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Tuesday, November 30, 2010

 

Desperation and the Autocrat

From the comfort of my partially-taxpayer funded university library, I am fortunate to be able to ponder the meaning of "power" and its implications over my life. This week, however, I've given some thought to an Orwellian world that seems to be the creation of psychologially unbalanced movie script writers. Yet that world truly existed for 29 years under the autocratic rule of Ioseb Jughashvili, soon to be known to all as Josef Stalin. As I read Mancur Olson's analysis of the most successful autocracy in modern history, I aksed myself over and over, how did the 5'5" son of a cobbler from rural Georgia incentivize enough individuals to willingly support and maintain a system which murdered many millions of farmers, military(!) and ethnic minorities, then take the possessions of all who remained?

It turns out that Stalin the stationary bandit had quite a criminal pedigree before the Revolution as a literal bank robber, protection racketeer, kidnapper for ransom and counterfeiter with some fellow Bolsheviks. Tellingly, he temporarily quit the Bolshevik party over its ban on bank robberies. There is some debate whether tsarist oppression drove Stalin to such activity or whether it merely provided good opportunities for violent behavior, but his aggressiveness and ruthlessness were notable before he turned 20. To the extent that humans act on incentives, and that all action is based upon the desire to remove some dissatisfaction, Stalin's situation must have been horribly unsatisfactory, and only control of others by force satisfied him. Here, though, was the man at the end of the revolution with the greatest capacity for violence.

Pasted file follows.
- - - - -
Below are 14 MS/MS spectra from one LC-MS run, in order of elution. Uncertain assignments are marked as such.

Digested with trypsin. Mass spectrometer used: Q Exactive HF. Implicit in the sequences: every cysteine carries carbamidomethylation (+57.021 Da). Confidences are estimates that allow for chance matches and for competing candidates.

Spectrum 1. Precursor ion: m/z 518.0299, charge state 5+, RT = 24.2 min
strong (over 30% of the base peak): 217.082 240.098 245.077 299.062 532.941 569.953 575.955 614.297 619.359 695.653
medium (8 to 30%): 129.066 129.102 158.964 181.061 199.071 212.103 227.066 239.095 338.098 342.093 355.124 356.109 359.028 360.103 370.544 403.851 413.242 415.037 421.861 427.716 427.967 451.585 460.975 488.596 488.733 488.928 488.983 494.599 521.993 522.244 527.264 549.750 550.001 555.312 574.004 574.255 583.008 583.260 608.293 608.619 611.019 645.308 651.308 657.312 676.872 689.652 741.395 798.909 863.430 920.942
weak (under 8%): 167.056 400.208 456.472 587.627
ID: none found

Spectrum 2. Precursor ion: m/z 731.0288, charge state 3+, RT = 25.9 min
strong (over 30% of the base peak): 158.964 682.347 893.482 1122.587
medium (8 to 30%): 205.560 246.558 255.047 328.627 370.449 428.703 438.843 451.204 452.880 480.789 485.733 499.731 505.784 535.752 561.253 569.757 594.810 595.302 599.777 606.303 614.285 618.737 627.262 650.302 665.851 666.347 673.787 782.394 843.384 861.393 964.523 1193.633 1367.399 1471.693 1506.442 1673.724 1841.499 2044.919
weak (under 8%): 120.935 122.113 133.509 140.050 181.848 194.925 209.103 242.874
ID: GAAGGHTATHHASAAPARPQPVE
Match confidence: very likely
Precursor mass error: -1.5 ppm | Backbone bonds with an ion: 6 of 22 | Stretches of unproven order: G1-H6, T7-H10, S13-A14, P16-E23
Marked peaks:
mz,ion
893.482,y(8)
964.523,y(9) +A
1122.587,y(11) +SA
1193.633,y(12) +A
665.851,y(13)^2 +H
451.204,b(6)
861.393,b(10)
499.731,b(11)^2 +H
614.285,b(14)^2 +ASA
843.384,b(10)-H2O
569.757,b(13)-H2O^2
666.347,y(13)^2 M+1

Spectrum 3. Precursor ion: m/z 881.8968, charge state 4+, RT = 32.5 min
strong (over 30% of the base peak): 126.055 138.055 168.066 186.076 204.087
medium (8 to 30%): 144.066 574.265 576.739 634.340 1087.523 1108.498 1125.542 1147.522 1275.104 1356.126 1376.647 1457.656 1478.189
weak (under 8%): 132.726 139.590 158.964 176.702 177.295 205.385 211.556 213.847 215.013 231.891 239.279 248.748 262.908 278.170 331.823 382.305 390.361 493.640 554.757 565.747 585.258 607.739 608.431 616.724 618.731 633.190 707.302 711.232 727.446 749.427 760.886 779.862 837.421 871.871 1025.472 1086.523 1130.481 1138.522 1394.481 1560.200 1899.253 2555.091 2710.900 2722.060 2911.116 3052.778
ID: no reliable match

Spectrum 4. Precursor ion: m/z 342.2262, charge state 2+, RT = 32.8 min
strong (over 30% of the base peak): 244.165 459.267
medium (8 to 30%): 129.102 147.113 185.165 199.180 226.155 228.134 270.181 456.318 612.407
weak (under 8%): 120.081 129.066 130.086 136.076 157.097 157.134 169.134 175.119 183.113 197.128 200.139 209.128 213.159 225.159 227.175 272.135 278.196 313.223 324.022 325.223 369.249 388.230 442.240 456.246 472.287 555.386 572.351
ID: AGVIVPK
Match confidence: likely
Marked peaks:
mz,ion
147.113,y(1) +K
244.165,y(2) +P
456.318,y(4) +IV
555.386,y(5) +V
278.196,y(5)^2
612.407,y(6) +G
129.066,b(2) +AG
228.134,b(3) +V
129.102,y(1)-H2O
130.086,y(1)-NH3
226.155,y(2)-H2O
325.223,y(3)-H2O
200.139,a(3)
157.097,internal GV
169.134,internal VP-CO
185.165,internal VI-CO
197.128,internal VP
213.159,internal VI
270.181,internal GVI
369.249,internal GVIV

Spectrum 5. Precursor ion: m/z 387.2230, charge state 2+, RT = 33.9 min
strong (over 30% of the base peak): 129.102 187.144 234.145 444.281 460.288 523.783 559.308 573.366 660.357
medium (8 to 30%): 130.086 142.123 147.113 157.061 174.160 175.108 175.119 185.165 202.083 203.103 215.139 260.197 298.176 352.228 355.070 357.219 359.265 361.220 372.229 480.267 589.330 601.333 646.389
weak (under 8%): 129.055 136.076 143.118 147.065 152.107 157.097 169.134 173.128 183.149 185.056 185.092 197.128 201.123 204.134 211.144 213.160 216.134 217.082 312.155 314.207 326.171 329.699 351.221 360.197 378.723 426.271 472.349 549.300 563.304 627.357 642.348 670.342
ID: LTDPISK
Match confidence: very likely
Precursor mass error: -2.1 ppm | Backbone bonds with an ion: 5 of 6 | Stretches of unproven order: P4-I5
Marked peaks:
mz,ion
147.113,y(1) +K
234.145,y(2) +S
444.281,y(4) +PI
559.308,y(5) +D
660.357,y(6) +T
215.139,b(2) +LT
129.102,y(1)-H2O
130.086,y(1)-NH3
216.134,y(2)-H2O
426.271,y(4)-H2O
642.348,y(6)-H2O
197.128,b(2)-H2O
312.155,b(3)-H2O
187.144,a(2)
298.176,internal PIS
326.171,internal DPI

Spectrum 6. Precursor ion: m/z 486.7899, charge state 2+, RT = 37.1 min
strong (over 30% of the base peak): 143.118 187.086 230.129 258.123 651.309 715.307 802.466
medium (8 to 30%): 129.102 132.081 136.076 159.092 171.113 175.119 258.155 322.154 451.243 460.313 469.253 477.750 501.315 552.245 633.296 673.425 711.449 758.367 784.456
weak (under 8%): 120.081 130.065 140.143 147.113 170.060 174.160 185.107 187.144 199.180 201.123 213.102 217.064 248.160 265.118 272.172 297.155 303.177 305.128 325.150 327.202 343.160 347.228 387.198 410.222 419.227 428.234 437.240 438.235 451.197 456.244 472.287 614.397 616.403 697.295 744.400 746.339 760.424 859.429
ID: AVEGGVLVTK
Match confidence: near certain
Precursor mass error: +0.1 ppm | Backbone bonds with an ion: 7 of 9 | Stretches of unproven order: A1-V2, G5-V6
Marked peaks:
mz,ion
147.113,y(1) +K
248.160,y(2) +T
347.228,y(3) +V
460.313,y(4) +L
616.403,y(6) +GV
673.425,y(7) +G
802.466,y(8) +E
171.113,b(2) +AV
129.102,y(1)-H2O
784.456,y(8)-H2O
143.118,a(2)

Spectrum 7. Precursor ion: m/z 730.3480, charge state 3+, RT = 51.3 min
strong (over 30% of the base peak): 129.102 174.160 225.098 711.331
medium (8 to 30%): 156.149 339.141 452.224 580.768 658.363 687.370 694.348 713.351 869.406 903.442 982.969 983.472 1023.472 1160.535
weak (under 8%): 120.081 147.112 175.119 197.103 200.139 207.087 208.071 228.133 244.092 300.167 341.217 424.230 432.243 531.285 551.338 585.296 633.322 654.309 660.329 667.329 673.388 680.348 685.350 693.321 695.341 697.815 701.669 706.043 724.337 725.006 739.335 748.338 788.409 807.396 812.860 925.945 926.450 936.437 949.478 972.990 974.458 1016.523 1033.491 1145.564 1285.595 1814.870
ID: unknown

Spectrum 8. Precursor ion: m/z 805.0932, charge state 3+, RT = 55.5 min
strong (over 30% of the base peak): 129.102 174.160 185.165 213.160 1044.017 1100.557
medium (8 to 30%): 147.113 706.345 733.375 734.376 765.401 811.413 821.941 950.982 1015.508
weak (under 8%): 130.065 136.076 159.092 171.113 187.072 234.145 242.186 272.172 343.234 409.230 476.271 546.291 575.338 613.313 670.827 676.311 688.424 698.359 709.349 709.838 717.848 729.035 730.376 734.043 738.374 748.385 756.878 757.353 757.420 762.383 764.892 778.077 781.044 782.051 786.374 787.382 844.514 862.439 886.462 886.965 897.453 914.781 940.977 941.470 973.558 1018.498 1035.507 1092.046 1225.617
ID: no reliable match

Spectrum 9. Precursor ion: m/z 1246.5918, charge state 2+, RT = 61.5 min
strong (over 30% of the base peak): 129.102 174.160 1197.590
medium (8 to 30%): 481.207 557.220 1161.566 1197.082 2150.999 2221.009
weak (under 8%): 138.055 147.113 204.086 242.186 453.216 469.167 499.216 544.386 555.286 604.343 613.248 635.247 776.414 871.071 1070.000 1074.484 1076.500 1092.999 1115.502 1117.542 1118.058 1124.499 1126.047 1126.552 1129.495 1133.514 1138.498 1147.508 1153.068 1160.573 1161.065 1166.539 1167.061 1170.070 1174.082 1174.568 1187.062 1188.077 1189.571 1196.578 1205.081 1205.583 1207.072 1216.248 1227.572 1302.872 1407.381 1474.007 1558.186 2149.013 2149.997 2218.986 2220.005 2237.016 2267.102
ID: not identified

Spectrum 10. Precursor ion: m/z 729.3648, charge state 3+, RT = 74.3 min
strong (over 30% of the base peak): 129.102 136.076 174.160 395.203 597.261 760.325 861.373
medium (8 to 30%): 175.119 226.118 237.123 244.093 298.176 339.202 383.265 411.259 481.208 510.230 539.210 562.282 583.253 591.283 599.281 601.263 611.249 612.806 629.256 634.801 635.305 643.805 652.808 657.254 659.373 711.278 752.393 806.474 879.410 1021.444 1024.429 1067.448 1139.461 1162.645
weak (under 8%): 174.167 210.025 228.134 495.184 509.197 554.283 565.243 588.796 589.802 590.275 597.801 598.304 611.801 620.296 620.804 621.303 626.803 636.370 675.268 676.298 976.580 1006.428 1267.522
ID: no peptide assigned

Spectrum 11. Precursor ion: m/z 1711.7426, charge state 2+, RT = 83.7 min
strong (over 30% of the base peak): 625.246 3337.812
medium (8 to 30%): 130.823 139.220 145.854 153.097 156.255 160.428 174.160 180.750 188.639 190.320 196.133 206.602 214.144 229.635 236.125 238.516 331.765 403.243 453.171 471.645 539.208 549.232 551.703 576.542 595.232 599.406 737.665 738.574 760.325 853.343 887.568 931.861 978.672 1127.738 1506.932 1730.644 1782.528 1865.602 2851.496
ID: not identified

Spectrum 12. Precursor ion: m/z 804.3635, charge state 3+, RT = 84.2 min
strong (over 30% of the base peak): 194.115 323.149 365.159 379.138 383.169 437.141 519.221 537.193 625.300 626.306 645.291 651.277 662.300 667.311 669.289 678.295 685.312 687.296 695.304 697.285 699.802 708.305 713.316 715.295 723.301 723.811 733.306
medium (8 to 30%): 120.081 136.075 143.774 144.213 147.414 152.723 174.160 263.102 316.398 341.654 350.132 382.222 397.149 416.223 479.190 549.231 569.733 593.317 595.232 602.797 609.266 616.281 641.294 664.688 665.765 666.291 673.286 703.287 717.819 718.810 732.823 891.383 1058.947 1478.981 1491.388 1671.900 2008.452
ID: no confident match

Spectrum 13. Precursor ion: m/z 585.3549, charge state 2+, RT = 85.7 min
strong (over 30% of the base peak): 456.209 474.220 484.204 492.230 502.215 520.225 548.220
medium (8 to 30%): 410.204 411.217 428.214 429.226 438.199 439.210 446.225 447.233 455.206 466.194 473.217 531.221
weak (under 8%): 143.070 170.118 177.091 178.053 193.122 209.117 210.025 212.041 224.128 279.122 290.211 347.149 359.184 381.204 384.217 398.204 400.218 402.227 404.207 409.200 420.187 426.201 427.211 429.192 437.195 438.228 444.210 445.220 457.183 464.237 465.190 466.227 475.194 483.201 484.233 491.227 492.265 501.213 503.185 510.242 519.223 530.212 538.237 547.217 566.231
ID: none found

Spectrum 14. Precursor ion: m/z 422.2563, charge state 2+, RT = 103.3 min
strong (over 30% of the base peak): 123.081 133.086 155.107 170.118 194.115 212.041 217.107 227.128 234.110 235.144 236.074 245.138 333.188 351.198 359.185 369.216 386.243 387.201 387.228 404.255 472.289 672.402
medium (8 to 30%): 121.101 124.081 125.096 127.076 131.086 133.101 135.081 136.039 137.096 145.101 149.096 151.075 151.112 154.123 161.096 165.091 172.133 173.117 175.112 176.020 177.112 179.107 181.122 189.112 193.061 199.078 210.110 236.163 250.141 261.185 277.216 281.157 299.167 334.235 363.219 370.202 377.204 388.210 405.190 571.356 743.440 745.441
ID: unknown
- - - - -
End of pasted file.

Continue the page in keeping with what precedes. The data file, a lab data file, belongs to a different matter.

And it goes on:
Apparently there was very little resistance within the Politburo or upper eschelons of the Red Army, which encouraged Josef Stalin to continue a reign of terror that culminated in full "state" control and decades of fear and poverty. With so little wealth available, his approval of funds for the construction of hospitals, factories and roads provided representative members of the Congress of Soviets with a little pork to send back to their starving constituency. Through an unprecedented propanda effort, the citizenry were led to believe that Stalin's efforts kept them safe from a reemergence of old imperialists or another invasion from any European power. Without access to any other source of information, and with the threat of imprisonment or death always overshadowing the urge to speak freely, there was little opportunity to upset this tighly-run extortion racket. And with any perception of disloyalty, Stalin successfully incentivized those immediately below him to remove the threat violently. In this context, I suspect that Russians and other nationalities in the former USSR still have a far greater understanding than we Americans do of how power can be wielded against, though in the name of, the people.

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